Nine tips to pump up business using displays with eye appeal

By Diane Chiasson

As a restaurateur and foodservice operator, you may never realize how visual food merchandising can substantially increase your sales until you fully understand the concept and you become willing to spend the time to make it work.

Visual food merchandising brings the food and retail products you offer your customers to life through eye-catching displays, where the vision of freshness, colour, quality and quantity is key to increased revenue from retail sales. When done properly, visual food merchandising can boost your sales significantly.

So what does it take? Here are the ABC’s to help you create a fabulous looking and mouthwatering foodservice facility:

1. Evaluate your space and the message you want to send

Before beginning any merchandising project, you must look at the space itself to determine the room you have to work with, giving special consideration to the fixtures that cannot be moved. Also be aware that each retail food display should have a theme, a product that you want to focus on or a specific message that you want to convey. The message is integral to the display and must take center stage, not be diluted by superfluous decorations. Make your message loud and clear!

2. List your props

It is often unnecessary to purchase an expensive array of props to create your display. Look at what items you have on hand in the kitchen, pantry and stockrooms that might add mouthwatering substance to your display. Fresh veggies and fruits, large tins of food items, wine bottles, and many other items that already exist in your restaurant or foodservice operation can be incorporated into your display.

3. Make a statement with colour

When considering props, fresh food or container items and decorations, think vibrant colours. Deep red, vibrant green and yellow will call attention to any display you set up, while colours such as terracotta, coral and sand create an overall warm feeling. Find the one that is right for your restaurant, the space you have chosen and the central theme of your merchandising display.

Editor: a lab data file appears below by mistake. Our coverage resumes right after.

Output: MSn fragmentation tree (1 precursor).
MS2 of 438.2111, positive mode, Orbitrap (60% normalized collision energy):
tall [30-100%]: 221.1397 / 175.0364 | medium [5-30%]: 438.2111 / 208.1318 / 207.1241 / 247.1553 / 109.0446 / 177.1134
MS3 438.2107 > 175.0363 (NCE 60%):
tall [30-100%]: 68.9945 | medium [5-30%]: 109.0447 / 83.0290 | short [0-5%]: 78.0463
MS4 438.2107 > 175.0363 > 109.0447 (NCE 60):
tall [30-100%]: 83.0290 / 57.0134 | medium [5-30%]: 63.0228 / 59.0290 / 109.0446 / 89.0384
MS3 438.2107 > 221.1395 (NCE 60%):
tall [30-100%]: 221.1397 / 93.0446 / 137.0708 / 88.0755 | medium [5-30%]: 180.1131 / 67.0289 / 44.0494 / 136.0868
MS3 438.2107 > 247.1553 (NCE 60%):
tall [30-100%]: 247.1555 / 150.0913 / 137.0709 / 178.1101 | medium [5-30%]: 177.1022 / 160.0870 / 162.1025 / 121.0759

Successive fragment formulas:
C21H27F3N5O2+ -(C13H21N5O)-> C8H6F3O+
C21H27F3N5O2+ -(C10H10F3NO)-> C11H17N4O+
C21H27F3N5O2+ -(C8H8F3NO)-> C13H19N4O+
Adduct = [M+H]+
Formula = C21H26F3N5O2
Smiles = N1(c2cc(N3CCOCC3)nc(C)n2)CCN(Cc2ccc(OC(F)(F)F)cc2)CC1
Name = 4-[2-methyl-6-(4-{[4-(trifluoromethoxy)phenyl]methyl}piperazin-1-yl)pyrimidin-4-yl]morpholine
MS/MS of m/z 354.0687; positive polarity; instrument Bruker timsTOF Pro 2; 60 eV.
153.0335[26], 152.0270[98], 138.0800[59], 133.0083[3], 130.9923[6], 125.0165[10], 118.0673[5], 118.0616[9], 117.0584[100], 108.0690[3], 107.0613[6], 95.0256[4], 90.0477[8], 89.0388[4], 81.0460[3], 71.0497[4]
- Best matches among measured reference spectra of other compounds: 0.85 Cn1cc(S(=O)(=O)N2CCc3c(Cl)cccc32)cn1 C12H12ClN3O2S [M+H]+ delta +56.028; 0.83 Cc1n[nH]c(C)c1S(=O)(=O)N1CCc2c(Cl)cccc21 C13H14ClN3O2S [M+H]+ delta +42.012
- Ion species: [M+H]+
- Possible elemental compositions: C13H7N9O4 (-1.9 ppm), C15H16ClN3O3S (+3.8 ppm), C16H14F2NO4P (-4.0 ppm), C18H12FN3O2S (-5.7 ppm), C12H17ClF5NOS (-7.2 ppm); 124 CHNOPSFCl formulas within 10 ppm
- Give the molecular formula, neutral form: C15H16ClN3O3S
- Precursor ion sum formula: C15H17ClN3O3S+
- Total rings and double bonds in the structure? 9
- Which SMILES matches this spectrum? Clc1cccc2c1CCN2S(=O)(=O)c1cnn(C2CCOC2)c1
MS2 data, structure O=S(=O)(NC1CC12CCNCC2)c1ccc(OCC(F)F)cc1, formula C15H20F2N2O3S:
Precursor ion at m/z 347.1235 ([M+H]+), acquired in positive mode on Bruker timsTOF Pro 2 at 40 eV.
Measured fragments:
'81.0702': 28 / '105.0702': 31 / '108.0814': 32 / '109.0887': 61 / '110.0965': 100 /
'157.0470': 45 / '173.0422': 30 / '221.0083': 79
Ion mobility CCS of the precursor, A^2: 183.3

4. Consider the focal point

Every display should have a main focal point to attract attention. Decide how you will achieve this. It should be noted that items grouped together (i.e. sandwiches and soups) enhance the sales of both items and ultimately you sell more.

5. Stir all the senses

Often times, displays can be more effective if stimulating more than just eyes. The smell of freshly baked goods, fresh coffee, grilled steaks or delicious soup can entice customers into your restaurant.

6. Build up a display and assess as you go

It may be best to start by making a small sketch of what you intend to do, and cross-reference that sketch with the fresh food items and materials you have purchased or have available as a final check before construction. Then, build in layers by starting construction with the display items that will be used in the back first. Raise specific items by using cardboard boxes, small crates or fruit baskets turned upside down. Do not wait until the project is completed to ensure it is taking shape as hoped. If you wait until it is completed, you may have to take additional time to tear the display down and start again from scratch, so do a mid-point assessment as you develop your display.

7. Make everything spotless

Remember, your props will likely be re-used in future displays; therefore fully clean the intended display area so that expensive props and materials are not needlessly ruined.

8. Stimulate

Bring the display to life by employing elements of colour, humour, interrupted visual patterns, props, sample and geometric shapes.

9. One final piece of advice

Once your food display has come together, stand back and assess it. Is it alive with colour? Does it say the intended message? Is it sturdy and safe?  Does it have an eye-catching focal point? Is it appropriately lit? Make sure that the lighting in and around your display focuses on the merchandise – not the floor! Does it have the potential to offend anyone? Is it consistent with the dining facility as a whole? Is signage neat, colourful and effective? After following these steps you can rest assured your restaurant or foodservice facility will be on the way to considerably higher profits.

About the author:

Diane Chiasson, FCSI, president of Chiasson Consultants Inc., has been helping foodservice, hospitality and retail operators increase sales for over 25 years. She is recognized as the industry leader in providing innovative and revenue-increasing foodservice and retail merchandising programs, interior design, branding, menu engineering, marketing and promotional campaigns, and much more. Contact her at 416-926-1338, toll-free at 1-888-926-6655 or, or visit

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